The product, called A2 Milk, was recently put on the shelves of about 100 grocery stores in the American Midwest, although it has been sold in Australia and New Zealand for a few years.
The milk contains just one major protein - unlike most milk, which contains a mix of different types. Genetics are not altered to produce the milk; rather, the dairy cows' DNA is tested to identify those 25% to 30% that produce it.
More health benefits?
Backers of the milk point to scientific research they say suggests the product has more health benefits. And anecdotal evidence, they say, suggests that the milk is easier for some to digest.
But even marketers of the product in the U.S. are careful not to trumpet the milk as an unquestionably healthier alternative to the milk most people pour on their cereal every day.
"To say there is no controversy over this would not be correct," said Timothy Thietje, CEO of The Original Foods Company, a Nebraska-based marketer of A2 Milk.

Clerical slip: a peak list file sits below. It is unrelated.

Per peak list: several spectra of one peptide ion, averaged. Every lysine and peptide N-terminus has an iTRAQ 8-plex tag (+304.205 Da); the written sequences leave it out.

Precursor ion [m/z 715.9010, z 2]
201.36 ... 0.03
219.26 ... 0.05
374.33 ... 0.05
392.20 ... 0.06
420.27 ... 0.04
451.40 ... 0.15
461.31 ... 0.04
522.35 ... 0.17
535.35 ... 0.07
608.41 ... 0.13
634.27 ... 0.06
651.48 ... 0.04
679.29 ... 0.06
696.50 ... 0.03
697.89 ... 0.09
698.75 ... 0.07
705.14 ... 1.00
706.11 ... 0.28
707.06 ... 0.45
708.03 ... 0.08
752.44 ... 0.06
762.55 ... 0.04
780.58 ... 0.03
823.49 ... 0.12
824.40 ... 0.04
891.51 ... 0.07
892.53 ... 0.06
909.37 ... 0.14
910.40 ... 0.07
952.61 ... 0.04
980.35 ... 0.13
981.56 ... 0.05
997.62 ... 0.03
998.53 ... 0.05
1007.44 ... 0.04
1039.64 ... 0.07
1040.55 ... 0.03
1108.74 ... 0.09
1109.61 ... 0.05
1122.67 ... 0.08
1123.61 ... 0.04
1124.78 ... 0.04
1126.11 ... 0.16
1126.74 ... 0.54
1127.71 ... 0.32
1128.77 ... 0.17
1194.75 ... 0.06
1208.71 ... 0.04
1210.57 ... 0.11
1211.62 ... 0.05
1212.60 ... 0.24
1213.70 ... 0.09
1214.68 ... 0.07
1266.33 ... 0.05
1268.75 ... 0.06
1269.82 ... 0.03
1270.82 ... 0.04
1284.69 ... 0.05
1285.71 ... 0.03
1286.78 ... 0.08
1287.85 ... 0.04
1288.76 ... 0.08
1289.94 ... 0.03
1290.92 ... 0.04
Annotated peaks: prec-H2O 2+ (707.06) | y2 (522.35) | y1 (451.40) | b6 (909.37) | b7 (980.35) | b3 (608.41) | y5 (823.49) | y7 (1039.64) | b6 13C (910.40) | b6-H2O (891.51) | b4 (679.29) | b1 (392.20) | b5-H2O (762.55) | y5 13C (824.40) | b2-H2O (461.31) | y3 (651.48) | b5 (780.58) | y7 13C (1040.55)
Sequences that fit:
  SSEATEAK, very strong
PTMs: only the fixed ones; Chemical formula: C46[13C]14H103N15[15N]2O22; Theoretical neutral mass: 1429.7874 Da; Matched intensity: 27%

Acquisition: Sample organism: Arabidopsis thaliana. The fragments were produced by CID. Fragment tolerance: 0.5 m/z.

"But to say there's a substantial body of evidence both in terms of science and the response from people who use the product is correct."
The New Zealand-based A2 Corporation says on its website that studies of the "potential" benefits of the milk suggest a lower incidence of heart disease and type 1 diabetes.
Dan Rice of Prairieland Dairy that produces the milk, is a true believer in the product - he says it doesn't leave him feeling as bloated and prone to digestive problems. He plans to keep putting more of the milk on US grocery shelves, even if it's not always inside an "A2 Milk" bottle.
"We know it's a different type of milk and healthier and we want to produce the highest-quality product we can," he said.- (Nate Jenkins, SAPA)